Going Up: Rising Inflation Won't Stop Shopping Centres Being The Star Asset Class Of 2022
Prime shopping centres will become European real estate's most attractive sector in 2022.
So said global real estate investment manager AEW, as it looks at ways investors can realign their portfolios in a post-Covid-19 world with bond prices and monetary policy in flux, and inflation rising.
Prime shopping centres are projected to have the highest returns (7.4% a year) of any sector, due to their attractive current yields and projected rising values. AEW said the sector looks good in its base-case assumptions, and also if it makes gloomier projections about inflation.
Prime shopping centres are winners because their yields have widened over the past two years.
Shopping centre and high street retail yields have widened by over 120 and 50 basis points, respectively, since 2018 and due to this past repricing, their yields are forecast to tighten by 2026 by 30 and 15 bps, respectively.
AEW’s inflation scenario shows consistently lower returns across all sectors compared to the base case, due to its implied yield widening over the next five years limiting capital appreciation. Residential will come off worst, AEW reckoned.
“Our base case analysis indicates that we could see a strong recovery in retail, specifically prime shopping centres. In fact, shopping centres emerge as the most attractive asset class across our European property markets on a risk-adjusted returns basis,” AEW Managing Director and Head of Research Hans Vrensen said.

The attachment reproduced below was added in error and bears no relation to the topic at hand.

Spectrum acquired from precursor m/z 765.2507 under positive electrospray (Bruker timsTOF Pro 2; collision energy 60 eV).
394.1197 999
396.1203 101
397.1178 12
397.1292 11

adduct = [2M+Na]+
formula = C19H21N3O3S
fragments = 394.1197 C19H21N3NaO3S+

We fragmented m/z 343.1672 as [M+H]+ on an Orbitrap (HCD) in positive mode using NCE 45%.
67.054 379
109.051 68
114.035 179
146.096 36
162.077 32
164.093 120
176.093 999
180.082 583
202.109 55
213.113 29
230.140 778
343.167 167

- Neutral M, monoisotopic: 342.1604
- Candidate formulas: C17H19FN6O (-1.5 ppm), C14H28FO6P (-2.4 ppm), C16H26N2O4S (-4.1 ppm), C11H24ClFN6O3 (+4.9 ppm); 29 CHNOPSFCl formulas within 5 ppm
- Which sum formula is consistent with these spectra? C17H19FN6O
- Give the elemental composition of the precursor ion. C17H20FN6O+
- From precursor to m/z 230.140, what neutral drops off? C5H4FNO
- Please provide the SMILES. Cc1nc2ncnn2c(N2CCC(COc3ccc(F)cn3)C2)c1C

“Until recently, the consensus was for inflation to settle down, but investors have already priced in a hike in interest rates and a tapering of quantitative easing by central banks. In other words, we need to consider what the impact will be from higher inflation, even if lower for longer interest rates remain our base case."
"If it endures, a new higher inflationary environment has consequences for real estate investors. In that case, we would expect rising interest rates and bond yields to restrict capital value growth across the board."
Earlier this week two of the UK’s largest shopping centre landlords reported encouraging signs of revival.
Half-year results at both Landsec and British Land indicated that rents and values were starting to stabilise, and Landsec said it was considering starting to buy in the sector once again.
Both companies reported rents and values falling in the six months to the end of September. At Landsec, like-for-like rents fell 1.8% and the value of its regional shopping centres fell 4.1% to £979M. At British Land, rents fell 2.7% and values 4.2%. The encouragement is that the rate of change appears to be slowing.
Landsec said the company was signing retail leases 3.3% ahead of ERVs, and that the majority of the valuation falls had been in Q1 (March-June), with yields stable in Q2.